Last night, I read “Admiral,” a short story by TC Boyle, about a young woman who dog-sits a cloned dog. Boyle deploys his considerable comic talent sending up the Strykers, who paid $250,000 to copy their prized Afghan Hound, after he was hit by a car. The Strykers also pay the sitter a couple thou a week plus benefits because she was the dog-sitter for the original. They hope to replicate not just nature but nurture. It’s as if they believe with enough money they can cheat death—which we all know is not only impossible but usually leads to trouble.
In a fiction-meets-reality collision, this morning I read that California-based BioArts would discontinue its commercial dog-cloning operation. (“Best Friends Again,” which sounds Boylesque, has delivered five cloned dogs so far.) In a world with so many wonderful, homeless dogs I’m appalled individuals would spend huge amounts of money (between $100,000 and $200,000) to recreate a specific replacement. Of course, my satisfaction that BioArts’s CEO Lou Hawthorne had seen the error in his ways was short-lived. It’s a competition issue that is driving him out of the business. Reportedly, RNL Bio, a company in Seoul, South Korea, is violating patents and offering cut-rate clones. The result has been bad for his business and looks to be even worse for the dogs involved. In a story on Pet Peoples Place, Hawthorne is quoted as saying:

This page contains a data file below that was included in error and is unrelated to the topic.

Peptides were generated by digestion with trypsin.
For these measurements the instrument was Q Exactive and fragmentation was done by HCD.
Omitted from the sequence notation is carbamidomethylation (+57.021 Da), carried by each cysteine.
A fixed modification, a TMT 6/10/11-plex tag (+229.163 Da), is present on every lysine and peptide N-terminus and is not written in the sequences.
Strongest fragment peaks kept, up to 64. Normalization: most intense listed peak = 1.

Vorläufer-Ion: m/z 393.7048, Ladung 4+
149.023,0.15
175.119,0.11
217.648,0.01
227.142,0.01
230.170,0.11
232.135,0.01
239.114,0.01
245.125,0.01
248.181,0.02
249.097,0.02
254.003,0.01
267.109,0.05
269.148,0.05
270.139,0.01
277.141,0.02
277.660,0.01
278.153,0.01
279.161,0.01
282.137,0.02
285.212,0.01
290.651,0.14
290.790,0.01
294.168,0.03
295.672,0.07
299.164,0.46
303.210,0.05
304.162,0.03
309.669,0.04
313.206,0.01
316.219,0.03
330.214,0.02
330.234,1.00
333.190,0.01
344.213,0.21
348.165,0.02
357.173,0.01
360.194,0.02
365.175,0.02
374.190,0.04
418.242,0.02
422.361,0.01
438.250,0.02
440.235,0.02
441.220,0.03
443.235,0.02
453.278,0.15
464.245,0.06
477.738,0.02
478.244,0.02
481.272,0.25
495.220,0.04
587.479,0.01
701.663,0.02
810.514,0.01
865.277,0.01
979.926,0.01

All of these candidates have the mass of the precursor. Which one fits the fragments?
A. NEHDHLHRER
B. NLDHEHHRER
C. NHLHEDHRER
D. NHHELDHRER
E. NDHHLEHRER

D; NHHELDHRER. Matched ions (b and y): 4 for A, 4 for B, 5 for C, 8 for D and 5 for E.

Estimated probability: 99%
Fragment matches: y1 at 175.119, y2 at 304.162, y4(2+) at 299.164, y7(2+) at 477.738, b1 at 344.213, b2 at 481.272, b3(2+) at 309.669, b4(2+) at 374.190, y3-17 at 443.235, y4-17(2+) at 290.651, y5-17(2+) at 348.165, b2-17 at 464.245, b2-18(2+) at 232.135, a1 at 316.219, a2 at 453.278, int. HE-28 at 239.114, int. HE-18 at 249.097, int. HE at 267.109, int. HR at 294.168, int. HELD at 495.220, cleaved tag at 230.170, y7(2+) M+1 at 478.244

“RNL Bio can only slash the price of dog cloning by ignoring the safeguards we use to ensure the well-being of dogs involved in the cloning process. RNL will not be able to afford an adoption program for surrogate mothers, nor care for unwanted dogs in perpetuity. Instead, for every dog RNL clones, a dozen or more will likely be slaughtered.”
Discover Admiral's fate and other excellent fiction in Best American Short Stories 2008 (edited by Salman Rushdie).